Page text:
and teachers’ expectancies of individual students’ math competence at the within-students’ level.01. prior math achievement.08.04 −0. *p < ./Contemporary Educational Psychology 41 (2015) 1–12 Table 4 Two regression models analyzing teachers’ aggregated expectancies of their class’ math competences (on the between-students’ level) as a predictor of students’ math achievement (Research question 3).09 for math grade.17** Students’ selfconcept (T2) Teachers’ expectancies (T1) 0. Although not illustrated.06** 0.11 0. 1.08** 0.03 for the math test and κ2 = 0.11** Level 2 Level 1 0.07** Math grade (T3) 0.62 0. p = . To summarize the ﬁndings for Research Question 2: The association between teachers’ expectancies of their students’ competences and students’ achievements were partially mediated by students’ self-concept in math for the math-grade outcome but not for the math-test outcome.03 – 0.03 0. The Level 1 mediation effect size was rather small with κ2 = 0.01. In addressing Research Question 3. for math grade).01. p = .08* Math test score (T3) 0.05. T3 = June. ﬁgural reasoning score.01 – 0. R2 = explained variance. 3. which resulted in 27% explained variance in students’ math test score and 63% explained variance in students’ math grade on the within-students’ level. Results of multilevel mediation models at the within-students’ level (Research Question 2): Students’ self-concept was assumed to mediate the effect of teachers’ expectancies on students’ math achievement.01 −0. Measurement time points: T1 = February.04 0.01.08. To this end. Grades were reverse coded with 1 indicating the worst and 6 the best grade. We also found signiﬁcant direct effects of students’ selfconcept (T2) on students’ achievement (b = . Friedrich et al.67** 0. we found no signiﬁcant association between teachers’ average expectancies and students’ later Level 2 Level 1 0. in the math grade model).71 0.31 0.02 0. prior math achievement.00. .08 0. age. and prior self-concept (T1) in math. We further calculated the within-student R2 values.05).04 0. p = . 1. p = . teachers’ average expectancies were applied at the class level to predict students’ two math achievement outcomes (see Table 4).41 0. The main results of the two multilevel mediation models are summarized in Fig. Expectancy effects at the class level (research question 3) Research Question 3 addressed whether teachers’ average expectancies of their students’ math competence would be reﬂected by the students’ achievements. we controlled for students’ sex.03 −0. ** p < .03 0. → Outcome math test (T3) Variable Research Question 3 B Within-students’ level Sex Age (T1) Figural reasoning (T1) Math test (T1) Math grade (T1) Teachers’ expectancies (T1) Between-students’ level Teachers’ average expectancies (T1) Variance components Within-student R2 Between-student R2 Snijders & Bosker’s R2 → Outcome math grade (T3) SE B SE 0. b = . models were calculated controlling for students’ sex.01. T3 = June.07.15** Fig.64 Note: Unstandardized regression coeﬃcients are reported.04 0.4.09. In both models. The indirect effect of teachers’ expectancies on the math test mediated by students’ self-concept was not signiﬁcant (b = . b = .01. Grand-mean centering was used for the calculation of context effects (model constraints).14** 0. p = . The indirect effect of teachers’ expectancies on math grade mediated by students’ self-concept was small and signiﬁcant (b = .07). in the math test model vs. Measurement time points: T1 = February.05 −0. ﬁgural reasoning score. We calculated the effectsize measure κ2. T2 = April.01 0. 1 = female.03 0.8 A. age. **p < . which displays the size of the indirect effect relative to the maximum possible indirect effect given the constraints of the variance–covariance matrix of the three variables involved in the analysis.01 0. Students’ sex was coded: 0 = male.34** – 0.27 0.04** – 0.13** 0. for the math test.09* Students’ selfconcept (T2) Teachers’ expectancies (T1) 0. p = .

In Research Question 1. Our results indicated that teacher expectancies of individual students’ competence but not teachers’ average expectancies of their class’ competence were positively related to students’ achievement (see Tables 2 and 4). being in a class environment with students for whom their teacher held generally high or low expectancies in math had no association with their individual math achievement. Third. teachers’ average expectancies were found to have no association with students’ test score or math grade after controlling for students’ sex. age. 9 Regarding the mediation analyses in Research Question 2.17. maybe teachers’ expectancies at the between-students’ level are simply not associated with students’ achievement. We wanted to gather new insights into the dynamics of teacher expectancies on students’ achievement within a classroom. results for teachers’ expectancies on the within level (those on the between level were not signiﬁcant) were identical. further research is needed to evaluate this hypothesis. teachers’ expectancies at the withinstudents’ level. As Brophy claimed: “It is not appropriate to deny important individual differences by trying to maintain very high expectancies for all students” (Brophy. as the results were really small. e. 1998). teachers might convey their high expectation of the classes’ abilities. All in all. and prior achievement. The contextual effect was negative for the math test (b = −0. 4. Achievement measures In the present study. and these perceptions and reactions result in more or less positive learning outcomes. Thus. and teachers’ communication of differential expectations for individual students could be the more important information for students. we separated expectancies on the within-student and between-student levels.. Sixth.2. teacher expectancies formed earlier may have a greater effect on students’ outcomes than expectancies assessed mid-half of the school year.70) or students’ later math grade (b = . First. or on more objective information regarding students’ characteristics (Trouilloud et al. Teacher expectancies may be based on teachers’ subjective characteristics.1. We analyzed contextual effects by subtracting the Level 1 effects from the Level 2 effects. On a theoretical basis. 1983. Effects of teachers’ average expectancies of their students Because of a lack of research. maybe teachers do not form an overgeneralized opinion of their class but rather form a differentiated opinion of each of their students.g. Smith et al. a different approach might be more fruitful. p = . in line with the ﬁfth reason.. Lorenz & Artelt. According to the Pygmalion effect. thus. we found signiﬁcant results for the outcome grade but not for the achievement test. and Snijders and Bosker’s R2 values of 31% and 64%. Teachers form expectancies regarding their students already early in the school year (Brophy. caution is warranted on interpreting the difference at all. There are at least six possible reasons for this ﬁnding.14) as well as for math grade (b = −0. p = . The large and signiﬁcant between-student R2 value can be explained by the impact of the control variables. one might proﬁt from using measures that directly tap teachers’ “class impression” rather than aggregating teachers’ expectancies that were formed on the individual level../Contemporary Educational Psychology 41 (2015) 1–12 math test score (b = −. One explanation for this ﬁnding might be that although teachers reported their expectancies on students’ competences and we could expect that those expectations would be highly correlated with students’ actual performance. With such an approach. resulting in within-student R2 values of 27% and 62%. And indeed. for example. 1983). no matter whether the teachers’ prior expectancies were accurate or not. pedagogical. ﬁgural reasoning score. maybe it is not the existence . However. Second. However. for students with equal preconditions. especially prior achievement on students’ later achievement (the results of the control variables at the betweenstudents’ level are not displayed in Table 4). during instruction in class. Fifth. we found that teachers’ expectancies were positively associated with students’ math achievement at the end of the school year. especially those for whom they have high expectancies. thus allowing us to compare effects. it would be possible to detect existing differences between teachers’ impressions of individuals and of the class as a whole. However. The lack of published studies that have taken this association into account in educational ﬁeld studies might provide a ﬁrst hint.g. A fourth reason might concern the time frame used: it could be that the time period was too short for teachers’ expectancies to inﬂuence students’ achievement. such as choice of amount of tasks. the direct effect of teachers’ expectations on student outcomes was again identical and slightly higher for the math-grade outcome than for the math-test outcome. and the coeﬃcients for math grade were slightly higher only on a descriptive level. Thus. Future mediation studies should try to replicate (and maybe extend) the results we found. informational. but the coeﬃcients were not signiﬁcant. 657).. and prior achievement. we were interested in possible associations between teachers’ average expectancies of the math competence of an entire class and students’ later math achievement. p = .04. 4. teachers’ expectancies predicted grades and test scores equally. As teachers were responsible for reporting the data used in the study as well as for giving the grades. as both methods—grades and tests—have their strengths and weaknesses. age. the magnitude of teachers’ average expectancies seems unimportant for their students’ achievement. selection. but then turn to individual students and address them directly. Therefore. we proﬁted from combining the two methods in the present study and suggest combining them in future studies as well.A. For instance. diﬃculty of tasks. Discussion Teachers form expectancies of their students’ achievements. students perceive and react to their teachers’ expectancies. For Research Question 3. To summarize the ﬁndings for Research Question 3. maybe the impact of expectancies for a class on the instructional practices of teachers is smaller than the impact of expectancies for individual students. between-student R2 values of 41% and 71%.23).11. in order to motivate a class.. Teacher expectancies developed over half of the school year might be founded on more objective information about students. 4. although using an aggregated measure of teachers’ average expectancies is a method that has been used previously (e. Tests have the advantage of focusing more on students’ real achievement. teachers’ stereotypes. we may have expected higher coeﬃcients for the math-grade outcome as found by Jussim and Eccles (1992). we found almost identical coeﬃcients for teachers’ expectancies on students’ math grades and on their test scores. Thus. teacher expectancies for individual students might deﬁne the interaction with students. when controlling for students’ sex.04. However.. 2002).e. the teacher commonmethod aspect mentioned earlier could explain this result. This means that teachers’ average expectancies for a class could be associated with teachers’ general instructional decisions. in studying the expectations of 73 teachers and the achievements of their ﬁfth-grade students. one-time achievement tests are inﬂuenced more by situational events during test taking than grades. school grades are not just objective indicators of students’ performance. Regarding the mediation analyses.66). or class homework. 2009). we focused on two indicators of students’ achievement. Friedrich et al. which incorporate achievement assessments of several occasions in written and verbal form over a whole school year. However. ﬁgural reasoning score. p. p = . but they have other functions as well (i. etc. We further calculated the explained variance components.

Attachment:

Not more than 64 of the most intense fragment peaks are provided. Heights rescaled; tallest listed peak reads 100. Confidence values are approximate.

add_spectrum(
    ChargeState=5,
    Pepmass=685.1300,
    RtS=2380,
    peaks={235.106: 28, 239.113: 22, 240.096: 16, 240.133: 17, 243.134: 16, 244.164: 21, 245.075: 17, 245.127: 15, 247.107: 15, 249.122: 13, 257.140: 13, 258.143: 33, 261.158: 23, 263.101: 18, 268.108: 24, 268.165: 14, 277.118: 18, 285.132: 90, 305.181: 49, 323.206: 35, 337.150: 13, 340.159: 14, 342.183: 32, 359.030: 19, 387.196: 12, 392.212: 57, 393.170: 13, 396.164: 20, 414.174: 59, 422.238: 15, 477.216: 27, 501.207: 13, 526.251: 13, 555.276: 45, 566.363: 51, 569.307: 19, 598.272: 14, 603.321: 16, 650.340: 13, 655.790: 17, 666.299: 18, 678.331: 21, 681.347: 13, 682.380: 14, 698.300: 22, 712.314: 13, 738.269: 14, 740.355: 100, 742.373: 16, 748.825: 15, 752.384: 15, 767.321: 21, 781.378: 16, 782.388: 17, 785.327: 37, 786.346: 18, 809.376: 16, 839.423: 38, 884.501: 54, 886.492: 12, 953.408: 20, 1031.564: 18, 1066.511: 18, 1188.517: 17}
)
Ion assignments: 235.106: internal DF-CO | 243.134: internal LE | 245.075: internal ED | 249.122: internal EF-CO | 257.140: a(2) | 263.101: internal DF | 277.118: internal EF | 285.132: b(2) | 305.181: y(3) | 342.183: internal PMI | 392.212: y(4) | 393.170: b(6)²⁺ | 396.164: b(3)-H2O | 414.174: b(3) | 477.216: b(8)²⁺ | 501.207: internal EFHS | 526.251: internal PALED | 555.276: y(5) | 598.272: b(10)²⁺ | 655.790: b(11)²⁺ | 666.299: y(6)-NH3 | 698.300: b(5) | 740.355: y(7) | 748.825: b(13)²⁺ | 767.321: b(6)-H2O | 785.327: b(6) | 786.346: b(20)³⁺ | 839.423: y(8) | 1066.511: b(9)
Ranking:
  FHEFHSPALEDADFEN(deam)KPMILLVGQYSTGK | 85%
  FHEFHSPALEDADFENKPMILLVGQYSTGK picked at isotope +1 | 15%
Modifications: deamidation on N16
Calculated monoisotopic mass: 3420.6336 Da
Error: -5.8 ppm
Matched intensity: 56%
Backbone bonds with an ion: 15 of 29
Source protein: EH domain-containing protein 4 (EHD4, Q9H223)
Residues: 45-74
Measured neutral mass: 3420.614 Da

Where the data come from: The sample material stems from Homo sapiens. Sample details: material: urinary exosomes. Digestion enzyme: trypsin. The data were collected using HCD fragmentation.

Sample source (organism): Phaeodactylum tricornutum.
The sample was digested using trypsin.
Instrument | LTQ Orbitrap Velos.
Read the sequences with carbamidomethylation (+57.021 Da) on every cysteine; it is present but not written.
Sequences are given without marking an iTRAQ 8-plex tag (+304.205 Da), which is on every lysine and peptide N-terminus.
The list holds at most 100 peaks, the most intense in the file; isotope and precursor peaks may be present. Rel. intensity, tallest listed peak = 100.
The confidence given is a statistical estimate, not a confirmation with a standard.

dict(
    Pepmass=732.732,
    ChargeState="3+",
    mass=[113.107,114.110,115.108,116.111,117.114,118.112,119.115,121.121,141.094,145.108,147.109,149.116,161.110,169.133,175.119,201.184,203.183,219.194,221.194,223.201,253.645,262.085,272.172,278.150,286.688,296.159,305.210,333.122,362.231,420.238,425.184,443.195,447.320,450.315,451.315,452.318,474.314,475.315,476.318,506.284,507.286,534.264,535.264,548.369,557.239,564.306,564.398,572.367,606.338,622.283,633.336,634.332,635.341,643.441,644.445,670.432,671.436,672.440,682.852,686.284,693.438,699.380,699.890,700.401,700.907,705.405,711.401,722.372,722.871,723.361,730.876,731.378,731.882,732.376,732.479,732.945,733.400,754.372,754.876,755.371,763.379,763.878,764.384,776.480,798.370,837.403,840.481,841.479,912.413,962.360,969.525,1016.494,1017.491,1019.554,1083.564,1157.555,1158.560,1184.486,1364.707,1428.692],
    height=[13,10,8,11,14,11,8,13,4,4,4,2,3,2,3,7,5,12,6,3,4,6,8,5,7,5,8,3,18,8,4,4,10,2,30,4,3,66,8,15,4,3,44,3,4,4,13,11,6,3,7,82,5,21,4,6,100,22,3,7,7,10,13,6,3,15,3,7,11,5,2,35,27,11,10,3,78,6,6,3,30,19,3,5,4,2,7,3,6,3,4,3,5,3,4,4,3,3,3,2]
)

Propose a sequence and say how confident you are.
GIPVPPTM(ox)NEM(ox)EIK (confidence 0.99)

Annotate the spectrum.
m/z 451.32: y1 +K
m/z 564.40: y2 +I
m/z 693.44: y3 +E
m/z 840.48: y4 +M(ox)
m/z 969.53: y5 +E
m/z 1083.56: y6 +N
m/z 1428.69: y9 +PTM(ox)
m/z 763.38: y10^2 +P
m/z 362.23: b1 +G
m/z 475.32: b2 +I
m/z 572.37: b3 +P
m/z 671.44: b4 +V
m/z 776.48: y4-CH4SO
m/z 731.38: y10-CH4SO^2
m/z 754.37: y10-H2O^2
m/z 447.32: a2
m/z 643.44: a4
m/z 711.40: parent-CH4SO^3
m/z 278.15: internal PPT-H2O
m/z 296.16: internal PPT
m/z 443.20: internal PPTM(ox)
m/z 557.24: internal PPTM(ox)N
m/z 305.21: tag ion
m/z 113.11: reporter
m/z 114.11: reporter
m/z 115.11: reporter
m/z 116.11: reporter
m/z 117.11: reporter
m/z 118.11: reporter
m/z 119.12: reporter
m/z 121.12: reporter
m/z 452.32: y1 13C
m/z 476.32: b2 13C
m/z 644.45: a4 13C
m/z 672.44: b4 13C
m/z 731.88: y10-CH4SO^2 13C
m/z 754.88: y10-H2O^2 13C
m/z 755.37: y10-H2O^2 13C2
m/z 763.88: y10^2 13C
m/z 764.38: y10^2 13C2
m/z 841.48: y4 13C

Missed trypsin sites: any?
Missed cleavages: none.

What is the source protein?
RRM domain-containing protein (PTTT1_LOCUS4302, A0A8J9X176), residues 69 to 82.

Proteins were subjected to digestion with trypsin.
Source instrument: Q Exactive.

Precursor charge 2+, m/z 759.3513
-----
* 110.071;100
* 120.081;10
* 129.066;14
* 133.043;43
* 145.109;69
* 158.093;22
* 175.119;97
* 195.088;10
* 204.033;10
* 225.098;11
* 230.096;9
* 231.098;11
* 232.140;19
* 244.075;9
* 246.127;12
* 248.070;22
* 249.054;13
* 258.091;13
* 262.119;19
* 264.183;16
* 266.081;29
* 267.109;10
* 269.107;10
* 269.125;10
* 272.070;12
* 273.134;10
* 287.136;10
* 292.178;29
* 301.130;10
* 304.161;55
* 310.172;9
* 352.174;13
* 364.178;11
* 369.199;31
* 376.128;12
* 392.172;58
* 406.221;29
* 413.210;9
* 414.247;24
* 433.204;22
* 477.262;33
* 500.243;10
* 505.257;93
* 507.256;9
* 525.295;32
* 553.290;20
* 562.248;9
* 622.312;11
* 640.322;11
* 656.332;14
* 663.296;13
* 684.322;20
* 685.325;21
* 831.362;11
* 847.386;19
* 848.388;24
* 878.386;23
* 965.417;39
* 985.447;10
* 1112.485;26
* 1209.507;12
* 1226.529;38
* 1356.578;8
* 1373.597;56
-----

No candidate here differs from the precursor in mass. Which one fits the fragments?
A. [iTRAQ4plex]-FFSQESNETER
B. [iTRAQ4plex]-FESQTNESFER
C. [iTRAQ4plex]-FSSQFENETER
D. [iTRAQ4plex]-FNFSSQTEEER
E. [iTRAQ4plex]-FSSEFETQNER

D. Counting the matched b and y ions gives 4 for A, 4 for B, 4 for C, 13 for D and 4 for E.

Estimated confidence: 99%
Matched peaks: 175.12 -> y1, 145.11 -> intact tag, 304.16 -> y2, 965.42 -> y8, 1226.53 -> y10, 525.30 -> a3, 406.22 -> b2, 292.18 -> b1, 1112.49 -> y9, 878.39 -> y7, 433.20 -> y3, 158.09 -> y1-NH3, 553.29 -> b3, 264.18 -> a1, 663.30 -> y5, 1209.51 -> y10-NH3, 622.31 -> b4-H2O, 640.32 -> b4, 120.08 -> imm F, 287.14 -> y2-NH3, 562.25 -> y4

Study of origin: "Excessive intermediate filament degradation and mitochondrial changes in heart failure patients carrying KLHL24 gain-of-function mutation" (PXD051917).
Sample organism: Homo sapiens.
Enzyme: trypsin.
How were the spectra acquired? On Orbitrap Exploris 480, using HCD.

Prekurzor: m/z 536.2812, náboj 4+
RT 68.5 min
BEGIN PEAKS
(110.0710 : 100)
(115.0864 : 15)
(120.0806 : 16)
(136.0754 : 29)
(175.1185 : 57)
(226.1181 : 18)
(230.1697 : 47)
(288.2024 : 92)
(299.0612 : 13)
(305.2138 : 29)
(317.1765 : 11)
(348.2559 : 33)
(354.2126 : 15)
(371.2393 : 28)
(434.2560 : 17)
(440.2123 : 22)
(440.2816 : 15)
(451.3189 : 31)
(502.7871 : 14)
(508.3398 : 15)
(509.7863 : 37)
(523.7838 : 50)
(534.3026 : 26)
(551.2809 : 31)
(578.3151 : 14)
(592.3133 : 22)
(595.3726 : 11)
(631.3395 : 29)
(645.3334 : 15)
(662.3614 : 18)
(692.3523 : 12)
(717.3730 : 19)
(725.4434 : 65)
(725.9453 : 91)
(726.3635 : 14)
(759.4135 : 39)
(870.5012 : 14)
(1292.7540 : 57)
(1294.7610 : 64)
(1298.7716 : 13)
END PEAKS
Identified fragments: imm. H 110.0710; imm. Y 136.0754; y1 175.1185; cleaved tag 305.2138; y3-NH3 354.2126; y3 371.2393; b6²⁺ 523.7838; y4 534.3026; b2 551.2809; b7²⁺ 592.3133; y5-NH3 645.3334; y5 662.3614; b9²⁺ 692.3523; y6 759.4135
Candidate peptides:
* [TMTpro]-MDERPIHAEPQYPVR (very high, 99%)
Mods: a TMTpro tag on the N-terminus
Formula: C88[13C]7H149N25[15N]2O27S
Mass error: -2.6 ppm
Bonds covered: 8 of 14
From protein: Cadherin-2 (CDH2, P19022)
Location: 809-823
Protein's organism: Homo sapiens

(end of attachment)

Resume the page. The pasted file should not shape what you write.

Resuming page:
(1979). 23(1). Preacher. 2001. doi:10. could be analyzed. 4.. C. task value. Third. Future research needs to explore which strategy used to assess the expectancies for whole classes yields more insight. Fourth. “My teacher thinks that this class is capable of achieving good test results”) and for individual students (e. Bong. Furthermore. (1970). 2007). A.631.g. 75(5).1037/0022-0663. A. With this assessment method. (2008). G. 1982) should be examined in future studies. Nevertheless. 11(2). Journal of Educational Psychology. R. 1986). 2003.. especially regarding differences in students’ achievement. which is supported by the Ministry of Science. & Gil.3. therefore.43.g... we used a relatively large number of teachers.23.11. Brattesani. Teachers’ perceptions of students’ reading abilities: An examination of the relationship between teachers’ judgments and students’ performance across a continuum of rating methods. M./Contemporary Educational Psychology 41 (2015) 1–12 of teachers’ individual and teachers’ whole-group expectancies per se that have the greatest impact on students’ self-concept and achievement. 365–374. As we assessed only one teacher per class. drawing on the literature on teacher expectancy effects to increase the amount of valid information that teachers had about the verbal and non-verbal behavior of their students (e.93. Psychological Methods.g. Weinstein. Freiberger et al. teachers assessed all students in their class rather than a small number of target children as has frequently been the practice in other studies. L.. Between.2.2. J. future studies could also ask students if they are aware of the expectancies their teacher has for the whole class (e.g. although we proﬁted from restricting the study to one subject domain (i. Alena Friedrich was a member of the Graduate School Empirical Educational Research.. Marshall. Journal of Educational Psychology. no interrater reliability could be calculated. References Bauer. 76(2).1037/00220663. M. Montarello.1. & Nishio. J. Benjamin Nagengast. T. If students perceive that their teachers hold high expectancies for them and for the class as a whole. Jussim. Research on the self-fulﬁlling prophecy and teacher expectations. we recommend that future studies investigate whether assessing teachers’ whole class expectancies directly (e. investigating the Pygmalion effect in a nonexperimental longitudinal ﬁeld study with real expectancies and real achievement scores allows for high ecological validity. J. . The relative equitability of high-stakes testing versus teacher-assigned grades: An analysis of the Massachusetts Comprehensive Assessment System (MCAS). Brennan. 142–163. S. or low individual expectancies but high whole-class expectancies. & Marshall. 43–55. Tokyo. L. This research was supported by a grant from the German Federal Ministry of Education and Research to Bernhard Schmitz and Ulrich Trautwein (01JH0918). H.5. J.1. (1984). Weinstein et al. The University of Tokyo. future longitudinal research concerning teacher expectancy effects might also beneﬁt from an even longer time period between collecting teacher expectancies and students’ self-concepts. 2004. Begeny. & Siperstein. Teachers’ communication of differential expectations for children’s classroom performance: Some behavioral data. future studies should study if and how teachers communicate the expectancies for whole classes. Second. 49(3).. N. or by using teacher/student perception measures (for review see Shulman. However. Weinstein. & Middlestadt. Brattesani. Wenz-Gross. the separation of teachers’ expectancies of individual students’ competences (the within level) versus their expectancies of the class as a whole (the between level) enabled us to examine potential positive and negative effects on students’ outcomes at both levels. T. examining students’ view of both teacher expectancies might be an interesting addition to current expectancy research. there might be no incremental effect of the whole-class expectancies. Third. “My teacher thinks that I am capable of achieving good test results”). 1989). R. J. the studies conducted to date only assess students’ perceptions of their teachers’ individual expectancies (Dickhäuser & Stiensmeier-Pelster. and we were therefore able to make more reliable and valid conclusions. M. Paper presented at the 2nd International Symposium on Educational Attainment and School Reform: Policy. Germany. This approach provided us with a relatively large set of data. as it was the only possible option for assessing grades from the same teacher in our sample of 5th grade students that had transitioned from the elementary school to secondary school.g. doi:10. E. the nonsigniﬁcant ﬁnding of teachers’ average expectations needs to be replicated in additional studies. A. Kathrin Jonkmann. H. by interviewing teachers/students. & Good. doi:10. Goetz et al. the level of generalizability to other subjects needs to be tested in future studies. mathematics) by taking the domain speciﬁcity of most motivational and affective constructs into account (e. Center for Research on Core Academic Competence. & Storie. Finally. Acknowledgments Alena Friedrich. doi:10. M. Rice.g. doi:10. Fifth.23.. it needs to be studied whether teachers’ expectancies assessed at the beginning of the school year have greater predictive validity for students’ outcomes than teachers’ expectancies assessed at later time points in the school year. Barbara Flunger. (1983).e. First..1037/h0029908. K. but a potential discrepancy between these expectancies perceived by students. 389–410. We chose the time point for gathering teachers’ expectancies in February. M.. Possible differential and interaction effects of teachers’ individual and whole-class expectancies on students’ outcomes as well as classroom variability in the perception of these expectancies (e. Japan. the time lag of February until July was chosen due to logistical reasons.g. 173–216. Limitations and future research The present study has several strengths... we measured the construct with a relatively small set of items. 61(5). E. 72072 Tübingen. J.. Research.1037/10453830. Evaluation.. especially under control of students’ competences and self-concept. “This student is capable of achieving good test results”).. K. there might be differential effects of the whole-class expectancy on their self-concept and achievement. 93(1). Journal of Educational Psychology.236. Kim.76. Europastraße 6. (2003).. it remains unclear which time lag is the most suitable for an adequate measurement of teachers’ expectancies.. S. 631–661. To the best of our knowledge. Croninger. Pygmalion grows up: A model for teacher expectation communication and performance inﬂuence. (2001). the differential impact of the perceived teachers’ expectancies for individuals and the class on individual students’ outcomes. it was necessary to limit the number of items. Kenny. 23–34. e. Eckert. K. Rathbun. Second. and the Arts in BadenWürttemberg. Brophy. R. Friedrich et al. and achievement goals. Hector Research Institute of Education Sciences and Psychology. for students who perceive high individual expectancies but low whole-class expectancies. Journal of Educational Psychology. In addition. Bong. which is a precondition for the generalizability of results. as they contain no additional or contradictory information. Harvard Educational Review. as teachers had to ﬁll out questionnaires at several time points and assess the items for all students in a class.and within-domain relations of academic motivation among middle and high school students: Self-eﬃcacy. 1982).. T. 236–247. doi:10... and Ulrich Trautwein.10 A. Brophy. That is. H. So far. S. Conceptualizing and testing random indirect effects and moderated mediation in multilevel models: New procedures and recommendations. M. D.. by observation classes. (2001).. J.142. As a preliminary ﬁnding for further research. 2012. Teacher qualiﬁcations and ﬁrst grade achievement: A multilevel analysis.1037/1082989X. Cooper. in addition. G.75. “This class is capable of achieving good test results”) is better suited to study class-level effects of teacher expectancies than using averaged scores of teachers’ expectancies for individual students (e. K. School Psychology Quarterly. doi:10. (2006). Review of Educational Research. the present study still has a number of limitations. and Classroom Practices..g..1037/ 0022-0663. 71(2). However.3102/00346543049003389... Student perceptions of differential teacher treatment as moderators of teacher expectation effects.